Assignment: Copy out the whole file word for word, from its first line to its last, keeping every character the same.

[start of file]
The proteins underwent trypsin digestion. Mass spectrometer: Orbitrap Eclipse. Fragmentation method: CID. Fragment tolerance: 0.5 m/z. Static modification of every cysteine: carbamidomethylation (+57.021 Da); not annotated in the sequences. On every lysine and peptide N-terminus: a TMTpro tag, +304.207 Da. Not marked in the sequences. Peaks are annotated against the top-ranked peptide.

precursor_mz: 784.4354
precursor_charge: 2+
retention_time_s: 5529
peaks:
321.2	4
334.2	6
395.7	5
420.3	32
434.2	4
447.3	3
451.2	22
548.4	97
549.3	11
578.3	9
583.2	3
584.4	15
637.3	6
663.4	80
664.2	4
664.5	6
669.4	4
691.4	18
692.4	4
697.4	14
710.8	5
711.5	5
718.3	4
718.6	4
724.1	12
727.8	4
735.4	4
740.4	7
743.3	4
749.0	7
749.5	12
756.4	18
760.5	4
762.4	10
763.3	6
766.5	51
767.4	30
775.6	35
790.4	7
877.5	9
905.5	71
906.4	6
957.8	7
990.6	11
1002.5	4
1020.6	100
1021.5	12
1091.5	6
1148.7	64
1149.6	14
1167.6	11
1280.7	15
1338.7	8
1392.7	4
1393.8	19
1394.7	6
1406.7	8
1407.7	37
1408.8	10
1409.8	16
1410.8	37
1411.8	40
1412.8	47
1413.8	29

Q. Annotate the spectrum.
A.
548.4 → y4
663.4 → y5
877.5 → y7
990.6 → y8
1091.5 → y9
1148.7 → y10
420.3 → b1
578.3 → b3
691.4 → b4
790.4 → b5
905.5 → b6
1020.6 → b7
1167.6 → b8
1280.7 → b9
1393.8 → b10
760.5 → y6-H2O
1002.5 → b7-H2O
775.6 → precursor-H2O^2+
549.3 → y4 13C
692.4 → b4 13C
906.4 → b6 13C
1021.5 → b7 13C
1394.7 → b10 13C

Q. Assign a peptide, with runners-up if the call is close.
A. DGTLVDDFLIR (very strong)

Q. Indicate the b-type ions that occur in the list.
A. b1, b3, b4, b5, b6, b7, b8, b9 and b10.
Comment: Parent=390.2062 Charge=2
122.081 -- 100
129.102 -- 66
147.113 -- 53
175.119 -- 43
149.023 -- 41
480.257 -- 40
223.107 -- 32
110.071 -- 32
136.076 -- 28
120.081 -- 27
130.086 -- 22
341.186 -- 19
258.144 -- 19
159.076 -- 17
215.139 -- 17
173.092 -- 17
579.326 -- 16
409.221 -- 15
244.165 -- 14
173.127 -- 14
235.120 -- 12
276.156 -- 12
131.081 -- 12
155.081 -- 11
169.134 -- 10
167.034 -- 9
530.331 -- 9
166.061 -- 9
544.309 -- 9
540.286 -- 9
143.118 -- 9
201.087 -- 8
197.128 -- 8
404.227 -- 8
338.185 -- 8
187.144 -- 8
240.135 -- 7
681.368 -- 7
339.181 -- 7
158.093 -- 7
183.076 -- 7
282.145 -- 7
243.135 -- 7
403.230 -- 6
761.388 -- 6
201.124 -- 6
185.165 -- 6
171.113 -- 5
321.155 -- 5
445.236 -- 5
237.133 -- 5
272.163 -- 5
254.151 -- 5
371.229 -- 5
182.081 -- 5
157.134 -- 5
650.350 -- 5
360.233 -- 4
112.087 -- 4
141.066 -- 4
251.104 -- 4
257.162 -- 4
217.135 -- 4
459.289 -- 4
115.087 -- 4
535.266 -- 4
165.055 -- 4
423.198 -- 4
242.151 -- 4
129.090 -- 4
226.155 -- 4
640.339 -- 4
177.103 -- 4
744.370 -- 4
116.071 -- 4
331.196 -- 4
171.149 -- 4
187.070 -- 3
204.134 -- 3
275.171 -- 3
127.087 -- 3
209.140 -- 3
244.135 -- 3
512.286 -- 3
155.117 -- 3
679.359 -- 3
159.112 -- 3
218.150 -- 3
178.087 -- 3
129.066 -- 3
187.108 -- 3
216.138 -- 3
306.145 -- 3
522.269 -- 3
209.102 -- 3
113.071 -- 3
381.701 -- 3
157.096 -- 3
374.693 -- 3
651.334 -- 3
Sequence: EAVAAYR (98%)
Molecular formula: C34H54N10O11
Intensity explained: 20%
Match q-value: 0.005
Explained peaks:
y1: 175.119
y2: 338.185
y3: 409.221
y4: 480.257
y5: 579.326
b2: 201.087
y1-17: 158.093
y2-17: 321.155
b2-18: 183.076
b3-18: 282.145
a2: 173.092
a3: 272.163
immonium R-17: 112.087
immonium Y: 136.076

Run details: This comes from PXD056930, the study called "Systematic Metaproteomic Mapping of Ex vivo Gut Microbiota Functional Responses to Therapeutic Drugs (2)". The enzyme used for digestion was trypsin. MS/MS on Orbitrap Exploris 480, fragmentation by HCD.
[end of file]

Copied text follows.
The proteins underwent trypsin digestion. Mass spectrometer: Orbitrap Eclipse. Fragmentation method: CID. Fragment tolerance: 0.5 m/z. Static modification of every cysteine: carbamidomethylation (+57.021 Da); not annotated in the sequences. On every lysine and peptide N-terminus: a TMTpro tag, +304.207 Da. Not marked in the sequences. Peaks are annotated against the top-ranked peptide.

precursor_mz: 784.4354
precursor_charge: 2+
retention_time_s: 5529
peaks:
321.2	4
334.2	6
395.7	5
420.3	32
434.2	4
447.3	3
451.2	22
548.4	97
549.3	11
578.3	9
583.2	3
584.4	15
637.3	6
663.4	80
664.2	4
664.5	6
669.4	4
691.4	18
692.4	4
697.4	14
710.8	5
711.5	5
718.3	4
718.6	4
724.1	12
727.8	4
735.4	4
740.4	7
743.3	4
749.0	7
749.5	12
756.4	18
760.5	4
762.4	10
763.3	6
766.5	51
767.4	30
775.6	35
790.4	7
877.5	9
905.5	71
906.4	6
957.8	7
990.6	11
1002.5	4
1020.6	100
1021.5	12
1091.5	6
1148.7	64
1149.6	14
1167.6	11
1280.7	15
1338.7	8
1392.7	4
1393.8	19
1394.7	6
1406.7	8
1407.7	37
1408.8	10
1409.8	16
1410.8	37
1411.8	40
1412.8	47
1413.8	29

Q. Annotate the spectrum.
A.
548.4 → y4
663.4 → y5
877.5 → y7
990.6 → y8
1091.5 → y9
1148.7 → y10
420.3 → b1
578.3 → b3
691.4 → b4
790.4 → b5
905.5 → b6
1020.6 → b7
1167.6 → b8
1280.7 → b9
1393.8 → b10
760.5 → y6-H2O
1002.5 → b7-H2O
775.6 → precursor-H2O^2+
549.3 → y4 13C
692.4 → b4 13C
906.4 → b6 13C
1021.5 → b7 13C
1394.7 → b10 13C

Q. Assign a peptide, with runners-up if the call is close.
A. DGTLVDDFLIR (very strong)

Q. Indicate the b-type ions that occur in the list.
A. b1, b3, b4, b5, b6, b7, b8, b9 and b10.
Comment: Parent=390.2062 Charge=2
122.081 -- 100
129.102 -- 66
147.113 -- 53
175.119 -- 43
149.023 -- 41
480.257 -- 40
223.107 -- 32
110.071 -- 32
136.076 -- 28
120.081 -- 27
130.086 -- 22
341.186 -- 19
258.144 -- 19
159.076 -- 17
215.139 -- 17
173.092 -- 17
579.326 -- 16
409.221 -- 15
244.165 -- 14
173.127 -- 14
235.120 -- 12
276.156 -- 12
131.081 -- 12
155.081 -- 11
169.134 -- 10
167.034 -- 9
530.331 -- 9
166.061 -- 9
544.309 -- 9
540.286 -- 9
143.118 -- 9
201.087 -- 8
197.128 -- 8
404.227 -- 8
338.185 -- 8
187.144 -- 8
240.135 -- 7
681.368 -- 7
339.181 -- 7
158.093 -- 7
183.076 -- 7
282.145 -- 7
243.135 -- 7
403.230 -- 6
761.388 -- 6
201.124 -- 6
185.165 -- 6
171.113 -- 5
321.155 -- 5
445.236 -- 5
237.133 -- 5
272.163 -- 5
254.151 -- 5
371.229 -- 5
182.081 -- 5
157.134 -- 5
650.350 -- 5
360.233 -- 4
112.087 -- 4
141.066 -- 4
251.104 -- 4
257.162 -- 4
217.135 -- 4
459.289 -- 4
115.087 -- 4
535.266 -- 4
165.055 -- 4
423.198 -- 4
242.151 -- 4
129.090 -- 4
226.155 -- 4
640.339 -- 4
177.103 -- 4
744.370 -- 4
116.071 -- 4
331.196 -- 4
171.149 -- 4
187.070 -- 3
204.134 -- 3
275.171 -- 3
127.087 -- 3
209.140 -- 3
244.135 -- 3
512.286 -- 3
155.117 -- 3
679.359 -- 3
159.112 -- 3
218.150 -- 3
178.087 -- 3
129.066 -- 3
187.108 -- 3
216.138 -- 3
306.145 -- 3
522.269 -- 3
209.102 -- 3
113.071 -- 3
381.701 -- 3
157.096 -- 3
374.693 -- 3
651.334 -- 3
Sequence: EAVAAYR (98%)
Molecular formula: C34H54N10O11
Intensity explained: 20%
Match q-value: 0.005
Explained peaks:
y1: 175.119
y2: 338.185
y3: 409.221
y4: 480.257
y5: 579.326
b2: 201.087
y1-17: 158.093
y2-17: 321.155
b2-18: 183.076
b3-18: 282.145
a2: 173.092
a3: 272.163
immonium R-17: 112.087
immonium Y: 136.076

Run details: This comes from PXD056930, the study called "Systematic Metaproteomic Mapping of Ex vivo Gut Microbiota Functional Responses to Therapeutic Drugs (2)". The enzyme used for digestion was trypsin. MS/MS on Orbitrap Exploris 480, fragmentation by HCD.